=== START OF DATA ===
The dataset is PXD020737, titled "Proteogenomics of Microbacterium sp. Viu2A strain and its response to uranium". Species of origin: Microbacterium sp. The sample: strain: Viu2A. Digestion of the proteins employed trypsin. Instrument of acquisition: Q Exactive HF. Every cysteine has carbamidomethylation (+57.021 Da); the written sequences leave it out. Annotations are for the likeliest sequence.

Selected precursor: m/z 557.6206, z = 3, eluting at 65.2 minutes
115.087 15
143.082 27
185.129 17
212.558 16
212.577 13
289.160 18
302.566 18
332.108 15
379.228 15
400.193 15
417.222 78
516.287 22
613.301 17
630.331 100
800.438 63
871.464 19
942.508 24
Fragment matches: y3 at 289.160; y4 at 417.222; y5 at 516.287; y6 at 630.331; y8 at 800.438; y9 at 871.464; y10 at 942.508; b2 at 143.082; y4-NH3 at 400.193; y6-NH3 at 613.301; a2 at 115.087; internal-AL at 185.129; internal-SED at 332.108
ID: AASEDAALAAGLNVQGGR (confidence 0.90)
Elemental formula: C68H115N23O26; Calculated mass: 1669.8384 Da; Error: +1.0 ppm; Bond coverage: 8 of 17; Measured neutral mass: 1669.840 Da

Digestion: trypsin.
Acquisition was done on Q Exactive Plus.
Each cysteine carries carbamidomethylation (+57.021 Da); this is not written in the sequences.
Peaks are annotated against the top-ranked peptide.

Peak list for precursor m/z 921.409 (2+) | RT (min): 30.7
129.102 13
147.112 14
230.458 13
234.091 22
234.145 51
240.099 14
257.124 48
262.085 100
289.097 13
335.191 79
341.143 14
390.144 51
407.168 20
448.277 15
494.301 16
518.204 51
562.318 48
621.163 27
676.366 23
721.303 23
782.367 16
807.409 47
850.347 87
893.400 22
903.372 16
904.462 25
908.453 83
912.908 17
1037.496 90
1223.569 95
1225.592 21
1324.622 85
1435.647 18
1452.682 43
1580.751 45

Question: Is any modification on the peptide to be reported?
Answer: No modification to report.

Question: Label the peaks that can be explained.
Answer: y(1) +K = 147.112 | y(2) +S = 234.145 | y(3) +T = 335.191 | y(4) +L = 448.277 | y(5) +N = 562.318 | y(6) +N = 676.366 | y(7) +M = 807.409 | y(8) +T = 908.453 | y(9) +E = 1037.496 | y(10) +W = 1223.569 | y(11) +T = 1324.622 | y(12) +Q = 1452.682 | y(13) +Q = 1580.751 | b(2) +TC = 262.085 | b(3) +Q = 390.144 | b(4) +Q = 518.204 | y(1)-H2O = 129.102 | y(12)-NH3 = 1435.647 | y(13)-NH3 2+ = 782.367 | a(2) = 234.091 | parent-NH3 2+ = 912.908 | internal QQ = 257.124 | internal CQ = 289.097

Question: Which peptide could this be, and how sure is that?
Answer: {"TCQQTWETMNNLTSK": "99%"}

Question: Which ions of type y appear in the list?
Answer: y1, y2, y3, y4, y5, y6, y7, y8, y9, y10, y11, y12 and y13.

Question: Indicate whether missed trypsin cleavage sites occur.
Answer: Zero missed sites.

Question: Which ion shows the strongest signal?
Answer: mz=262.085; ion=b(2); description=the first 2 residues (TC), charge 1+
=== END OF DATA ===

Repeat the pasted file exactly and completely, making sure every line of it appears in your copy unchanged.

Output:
The dataset is PXD020737, titled "Proteogenomics of Microbacterium sp. Viu2A strain and its response to uranium". Species of origin: Microbacterium sp. The sample: strain: Viu2A. Digestion of the proteins employed trypsin. Instrument of acquisition: Q Exactive HF. Every cysteine has carbamidomethylation (+57.021 Da); the written sequences leave it out. Annotations are for the likeliest sequence.

Selected precursor: m/z 557.6206, z = 3, eluting at 65.2 minutes
115.087 15
143.082 27
185.129 17
212.558 16
212.577 13
289.160 18
302.566 18
332.108 15
379.228 15
400.193 15
417.222 78
516.287 22
613.301 17
630.331 100
800.438 63
871.464 19
942.508 24
Fragment matches: y3 at 289.160; y4 at 417.222; y5 at 516.287; y6 at 630.331; y8 at 800.438; y9 at 871.464; y10 at 942.508; b2 at 143.082; y4-NH3 at 400.193; y6-NH3 at 613.301; a2 at 115.087; internal-AL at 185.129; internal-SED at 332.108
ID: AASEDAALAAGLNVQGGR (confidence 0.90)
Elemental formula: C68H115N23O26; Calculated mass: 1669.8384 Da; Error: +1.0 ppm; Bond coverage: 8 of 17; Measured neutral mass: 1669.840 Da

Digestion: trypsin.
Acquisition was done on Q Exactive Plus.
Each cysteine carries carbamidomethylation (+57.021 Da); this is not written in the sequences.
Peaks are annotated against the top-ranked peptide.

Peak list for precursor m/z 921.409 (2+) | RT (min): 30.7
129.102 13
147.112 14
230.458 13
234.091 22
234.145 51
240.099 14
257.124 48
262.085 100
289.097 13
335.191 79
341.143 14
390.144 51
407.168 20
448.277 15
494.301 16
518.204 51
562.318 48
621.163 27
676.366 23
721.303 23
782.367 16
807.409 47
850.347 87
893.400 22
903.372 16
904.462 25
908.453 83
912.908 17
1037.496 90
1223.569 95
1225.592 21
1324.622 85
1435.647 18
1452.682 43
1580.751 45

Question: Is any modification on the peptide to be reported?
Answer: No modification to report.

Question: Label the peaks that can be explained.
Answer: y(1) +K = 147.112 | y(2) +S = 234.145 | y(3) +T = 335.191 | y(4) +L = 448.277 | y(5) +N = 562.318 | y(6) +N = 676.366 | y(7) +M = 807.409 | y(8) +T = 908.453 | y(9) +E = 1037.496 | y(10) +W = 1223.569 | y(11) +T = 1324.622 | y(12) +Q = 1452.682 | y(13) +Q = 1580.751 | b(2) +TC = 262.085 | b(3) +Q = 390.144 | b(4) +Q = 518.204 | y(1)-H2O = 129.102 | y(12)-NH3 = 1435.647 | y(13)-NH3 2+ = 782.367 | a(2) = 234.091 | parent-NH3 2+ = 912.908 | internal QQ = 257.124 | internal CQ = 289.097

Question: Which peptide could this be, and how sure is that?
Answer: {"TCQQTWETMNNLTSK": "99%"}

Question: Which ions of type y appear in the list?
Answer: y1, y2, y3, y4, y5, y6, y7, y8, y9, y10, y11, y12 and y13.

Question: Indicate whether missed trypsin cleavage sites occur.
Answer: Zero missed sites.

Question: Which ion shows the strongest signal?
Answer: mz=262.085; ion=b(2); description=the first 2 residues (TC), charge 1+